Let’s skip the preamble: Nebraska should roll here. Is McNeese probably as talented as Florida Atlantic? Yes. Will the Cowboys keep the game closer? Most likely. But the Huskers have a significant physical advantage. They’ll use it. Our score is an average of the 10 previous FCS games NU has played in the past 25 years.
Our prediction: Nebraska 49, McNeese State 10
Big Red Today coverage
All year round, Adam Carriker is taking the pulse of Husker Nation. In Wednesday's episode, Carriker talks to Nebraska defensive line coach John Parrella about his "All Gas, No Brakes" mantra, coaching the 3-4 defense, being back at Nebraska and…
Contrary to current popular opinion, Social Security eligibility isn’t required to land a high-profile position in Nebraska’s athletic department. It may seem that way with Mike Riley, 64, as head football coach and now Bill Moos, 66, as athletic director.
A lot of Nebraska players are pretty banged up this week, coach Mike Riley said on the Big Ten teleconference on Tuesday afternoon.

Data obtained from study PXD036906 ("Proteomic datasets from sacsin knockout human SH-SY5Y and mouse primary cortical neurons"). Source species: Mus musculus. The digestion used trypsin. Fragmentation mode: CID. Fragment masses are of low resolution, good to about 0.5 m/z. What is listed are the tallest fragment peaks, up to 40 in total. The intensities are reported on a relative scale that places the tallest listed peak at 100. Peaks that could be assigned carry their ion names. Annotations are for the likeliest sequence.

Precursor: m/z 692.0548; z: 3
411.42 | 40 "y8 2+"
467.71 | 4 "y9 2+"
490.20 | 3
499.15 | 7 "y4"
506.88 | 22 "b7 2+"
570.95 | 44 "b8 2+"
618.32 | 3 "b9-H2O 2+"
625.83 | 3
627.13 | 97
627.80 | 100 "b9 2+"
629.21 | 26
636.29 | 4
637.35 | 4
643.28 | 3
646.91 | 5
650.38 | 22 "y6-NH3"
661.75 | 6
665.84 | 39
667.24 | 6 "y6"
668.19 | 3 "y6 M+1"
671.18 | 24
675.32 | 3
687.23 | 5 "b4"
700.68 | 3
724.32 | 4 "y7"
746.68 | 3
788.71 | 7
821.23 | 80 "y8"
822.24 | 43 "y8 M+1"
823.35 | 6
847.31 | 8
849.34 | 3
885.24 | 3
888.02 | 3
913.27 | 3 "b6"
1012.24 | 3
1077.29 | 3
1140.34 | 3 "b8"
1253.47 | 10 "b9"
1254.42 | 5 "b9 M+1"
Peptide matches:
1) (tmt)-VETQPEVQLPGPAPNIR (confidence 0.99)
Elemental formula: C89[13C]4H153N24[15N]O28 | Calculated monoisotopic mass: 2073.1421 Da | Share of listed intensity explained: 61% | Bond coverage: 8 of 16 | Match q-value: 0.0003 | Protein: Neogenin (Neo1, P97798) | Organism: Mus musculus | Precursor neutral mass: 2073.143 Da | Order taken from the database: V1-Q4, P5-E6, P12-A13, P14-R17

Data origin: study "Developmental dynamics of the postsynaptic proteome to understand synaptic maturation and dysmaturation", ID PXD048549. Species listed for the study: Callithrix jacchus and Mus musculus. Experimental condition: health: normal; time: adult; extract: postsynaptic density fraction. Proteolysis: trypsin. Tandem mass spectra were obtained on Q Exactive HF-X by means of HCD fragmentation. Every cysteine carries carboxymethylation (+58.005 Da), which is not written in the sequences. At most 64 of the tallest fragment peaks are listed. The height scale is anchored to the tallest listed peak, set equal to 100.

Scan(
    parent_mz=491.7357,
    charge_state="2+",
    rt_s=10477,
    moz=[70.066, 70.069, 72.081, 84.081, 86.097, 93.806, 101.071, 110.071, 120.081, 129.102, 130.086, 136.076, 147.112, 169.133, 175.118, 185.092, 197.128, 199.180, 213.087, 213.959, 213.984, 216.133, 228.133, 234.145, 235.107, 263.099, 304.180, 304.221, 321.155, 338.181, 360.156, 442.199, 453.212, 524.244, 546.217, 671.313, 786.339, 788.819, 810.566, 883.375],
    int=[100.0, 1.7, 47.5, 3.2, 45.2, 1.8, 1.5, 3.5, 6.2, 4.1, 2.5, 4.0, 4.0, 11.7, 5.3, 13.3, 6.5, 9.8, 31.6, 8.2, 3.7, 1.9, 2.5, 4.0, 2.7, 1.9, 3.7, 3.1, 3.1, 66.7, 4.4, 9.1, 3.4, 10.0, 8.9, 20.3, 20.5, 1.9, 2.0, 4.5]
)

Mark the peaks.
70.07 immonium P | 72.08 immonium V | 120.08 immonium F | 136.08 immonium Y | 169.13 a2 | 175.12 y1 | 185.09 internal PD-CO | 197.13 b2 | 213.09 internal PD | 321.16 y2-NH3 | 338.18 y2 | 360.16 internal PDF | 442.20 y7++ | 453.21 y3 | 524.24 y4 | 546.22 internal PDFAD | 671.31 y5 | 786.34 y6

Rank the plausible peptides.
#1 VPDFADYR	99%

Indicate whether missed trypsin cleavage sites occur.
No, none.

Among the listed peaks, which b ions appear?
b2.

Former Nebraska quarterback Scott Frost knows a thing or two about the option offense, and he's using that knowledge to ready UCF to face it.
New Nebraska Athletic Director Bill Moos’ contract indicates that football is on the minds of those who gave it to him.
All year round, Adam Carriker is taking the pulse of Husker Nation. Tuesday, Carriker takes an in-depth look at Nebraska's hiring of Bill Moos to be the next athletic director.
Members of the University of Nebraska Board of Regents expressed support and even delight Monday over the hiring of Bill Moos as Nebraska’s athletic director.
I’m hearing that some of the big-money folks are making their unhappiness known over Mike Riley’s football program.
Bill Moos may be a friendly face, but your skepticism is warranted.
All year round, Adam Carriker is taking the pulse of Husker Nation. Monday, Carriker takes an in-depth look at the statistics behind Nebraska's 56-14 loss to Ohio State.
Moos, who has been director of athletics at Washington State since 2010, will begin his tenure in Lincoln on Oct. 23.
Nebraska’s defensive coordinator presided over a Blackshirts surrender that produced more sorrow on my Facebook page and in my Twitter/email message inbox than I can recall since the 2012 Big Ten championship game.
Bill Moos said Sunday that his motto has always been the same in 25 years of athletic administration and won't change as he takes over at Nebraska: "Honor the past, live the present, create the future."
For Bill Moos, his first course of action at Nebraska will likely focus heavily on figuring out who fits at Nebraska, and who doesn’t.